Before we get too excited, get the remaining material tested for asbestos, it very well could be nothing. If it's confirmed to have asbestos, the vac and room should be remediated. You can't just toss a contaminated vac in the trash, it has to be disposed in a proper, documented manner in accordance with your jurisdiction's requirements. The room should be closed to entry until the matter is resolved.

Yes, we are talking about very small quantities, if any. Chances of serious harm are very small. BUT, if just one microscopic fiber lodges in your lung, you may find you have a cancerous lesion in your lung 10-15 years later. This material is not to be taken lightly.

(Thanx to JWS)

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If I were vacuuming asbestos I would get a 20 foot hose which you can buy from Home Depo on line and put the vacuum outside. Put the hose thru the window and seal it off good. You also need a good respirator too. Not an N9. I go to Crown Cleaning in Orlando. Wear some old clothes you don't care about. Take them off in the shower and bag them tight when you are finished working. Take your respirator off after showering and wiping the bathroom down. Keep you clean clothes in a bag. Can also wipe down hard or non porous surfaces as well. I would wipe down all walls and doors. Don't use the same clothe over and over again. You need to change out to clean ones. You can also clean out ac vents by vacuuming them. You can buy extensions for your wet vac at Home Depo. You cannot get all the asbestos out of clothes by washing them so throw them out. Also consider all appliances and ceiling fans have to go because asbestos will be in the motor. That would mean that your wet vac should go if asbestos is in the motor. That's how I would it.


BTW yes get the material tested they will tell you what percentage of asbestos is in it. Anything less then 1% is considered OK.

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    This is all fine advice, but overkill for what the OP is dealing with. Full safety suits and masks are designed for people that have to work with asbestos for a living. For small amount of time this person was exposed to asbestos, there's no real reason to panic or even worry much at all. Asbestos is bad, but really only with prolonged exposure.
    – DA01
    Feb 3 '15 at 17:32
  • Is it even legal to use a consumer vacuum to vent asbestos dust outside?
    – Johnny
    Feb 3 '15 at 18:03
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Got some old asbestos insulation in my basement, loose on the floor, plan on wetting it and using craftsman wet/dry vac to pick it up, without the hepa type filter so i don't contaminate the dry filter and keep dust down during cleanup and during cleanup of vac. i think this is a good way imo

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There is some truly dangerous advice on this thread. Please go to the EPA website and learn about asbestos, how it can affect the human body (asbestiosis/cancer), and how to properly deal with it (hire a professional asbestos company to take a sample, and to properly clean if the sample is positive).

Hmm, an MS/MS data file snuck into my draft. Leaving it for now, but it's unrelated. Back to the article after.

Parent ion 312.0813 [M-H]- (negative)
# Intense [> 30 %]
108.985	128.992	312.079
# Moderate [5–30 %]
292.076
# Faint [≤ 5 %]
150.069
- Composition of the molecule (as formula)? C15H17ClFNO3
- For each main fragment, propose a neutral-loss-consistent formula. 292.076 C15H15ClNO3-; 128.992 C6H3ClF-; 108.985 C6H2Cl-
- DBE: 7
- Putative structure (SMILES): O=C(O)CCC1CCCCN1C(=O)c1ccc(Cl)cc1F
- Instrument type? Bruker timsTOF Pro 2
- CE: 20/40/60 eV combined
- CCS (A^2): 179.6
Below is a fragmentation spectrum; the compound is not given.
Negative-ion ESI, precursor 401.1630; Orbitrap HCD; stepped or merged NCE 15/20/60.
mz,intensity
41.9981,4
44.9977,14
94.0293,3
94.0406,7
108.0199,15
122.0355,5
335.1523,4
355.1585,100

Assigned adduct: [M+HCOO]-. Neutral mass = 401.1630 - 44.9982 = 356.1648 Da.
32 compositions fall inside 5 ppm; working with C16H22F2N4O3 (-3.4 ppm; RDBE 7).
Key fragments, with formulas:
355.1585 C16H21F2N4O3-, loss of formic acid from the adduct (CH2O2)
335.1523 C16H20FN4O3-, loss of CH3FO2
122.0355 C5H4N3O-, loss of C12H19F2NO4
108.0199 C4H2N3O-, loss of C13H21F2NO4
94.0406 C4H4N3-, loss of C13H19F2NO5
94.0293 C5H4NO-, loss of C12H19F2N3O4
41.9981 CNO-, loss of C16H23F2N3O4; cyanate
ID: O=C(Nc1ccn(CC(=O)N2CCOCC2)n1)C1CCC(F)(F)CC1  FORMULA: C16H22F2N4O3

YOU CANNOT just wipe it up with a soapy cloth, or vacuum it with a conventional domestic vacuum, even one that is marked "HEPA" (like some that are marketed to consumers by popular brands like Shark, or Dyson). Even though some of these consumer vacs may indeed contain a HEPA filter that could theoretically capture an asbestos particle, should an asbestos particle encounter it, these machines are extremely leaky at the seals, which make them about as useful for filtering a life-threatening substance like asbestos as a submarine with a screen door is for filtering out seawater. There are very specific criteria that true HEPA vac's have to meet in order to be used for asbestos vacuuming. I encourage you to not cut corners, even if you're willing to risk your own health, because you're putting the health of your family, neighbors, and future occupants of your house at risk.

Furthermore, consider how much you'd spend if you had a leaky pipe in your house and you needed to hire a plumber. Asbestos is a far graver danger than a leaky pipe, and for a tiny situation like the one described by the original poster, hiring a professional to take care of this will likely cost about as much as a plumber coming to replace a leaky pipe and all the surrounding soggy drywall: they'll assess, they'll create a containment if needed, and they'll vac up all the surfaces.

A small investment in the big picture of life.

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    Look up the SDS for gasoline, then tell me with a straight face you follow its guidelines when pumping gas for your car. Or look up the SDS for rubbing alcohol. As others have said, there is a huge difference between someone who comes across "a little bit of it" "this one time", and workers in industrial settings who are dealing with it day in and day out. The EPA info and the SDS are tailored towards the latter. Yes, the OP should be careful, but it's not like it's Polonium-210 either. Aug 22 at 6:33